Question about logical operators

Problem code:

if ($("#indicatorType").val() === ("MFmapProvince" || "MFmapDistrict"))

Expected: Whether I switch to MFmapProvince or MFmapDistrict, I should get the same result.
Actual: When I switch to MFmapProvince, I get the expected result but when I switched to MFmapDistrict, nothing happens, i.e. the IF statement is not passing at all.

Note: I switched the order around in the IF statement to make it: ("MFmapDistrict" || "MFmapProvince") and - as I suspected - the issues reversed.

Solution code:

if (
      $("#indicatorType").val() === "MFmapProvince" ||
      $("#indicatorType").val() === "MFmapDistrict"
    )

My question is - why is the “problem code” not allowed? I checked Mozilla documentation and there doesn’t seem to be any reason it should not have worked…but perhaps I am mis-reading it?

Because that logical operator (really a selector) will evaluate first.

Here is the “thought” process. We start out with:

$("#indicatorType").val() === ("MFmapProvince" || "MFmapDistrict")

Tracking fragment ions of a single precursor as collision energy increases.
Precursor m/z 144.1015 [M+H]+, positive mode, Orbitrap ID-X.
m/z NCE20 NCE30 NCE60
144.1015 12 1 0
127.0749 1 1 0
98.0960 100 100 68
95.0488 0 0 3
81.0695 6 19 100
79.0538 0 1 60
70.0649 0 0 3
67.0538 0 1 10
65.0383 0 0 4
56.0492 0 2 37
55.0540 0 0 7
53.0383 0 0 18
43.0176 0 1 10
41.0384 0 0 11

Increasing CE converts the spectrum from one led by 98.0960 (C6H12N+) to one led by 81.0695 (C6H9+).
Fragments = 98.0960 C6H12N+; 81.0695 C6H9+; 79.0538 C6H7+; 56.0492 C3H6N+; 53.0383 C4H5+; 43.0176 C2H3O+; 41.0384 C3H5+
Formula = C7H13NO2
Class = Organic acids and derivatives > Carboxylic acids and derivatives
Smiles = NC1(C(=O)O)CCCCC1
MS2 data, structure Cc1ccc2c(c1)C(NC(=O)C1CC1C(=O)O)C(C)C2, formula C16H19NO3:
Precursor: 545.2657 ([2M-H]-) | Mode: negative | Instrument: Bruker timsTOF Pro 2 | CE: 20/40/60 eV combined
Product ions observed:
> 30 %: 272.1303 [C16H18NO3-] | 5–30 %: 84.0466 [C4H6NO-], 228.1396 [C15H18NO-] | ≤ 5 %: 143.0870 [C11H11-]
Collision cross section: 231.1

Because of order of operations (parentheses), we look at "MFmapProvince" || "MFmapDistrict" first. Remember that in JS, the logical operators don’t automatically evaluate to true or false, but evaluate to one of the values. JS sees that the first one is truthy so it evaluate to that. There is no need to even look at the second value - once the first value is truthy, we know the result of the || must be truthy. So, we end up with this:

$("#indicatorType").val() === "MFmapProvince"

The rest is clear. Moving the parentheses won’t work either - it would just create a new problem. I know that in English, “if a is equal to b or c” makes sense, but not to a computer. You have to ask “if a is equal to b or a is equal to c”.

1 Like

I was thinking about this, and there is another patter you can use if you are worried about it getting too big:

const acceptableIndicators = [
   "MFmapProvince",
    "MFmapDistrict"
 ];

const indicatorType = $("#indicatorType").val();

if (acceptableIndicators.includes(indicatorType) {
// ...

I use that patter a lot if I think the list will be big.

2 Likes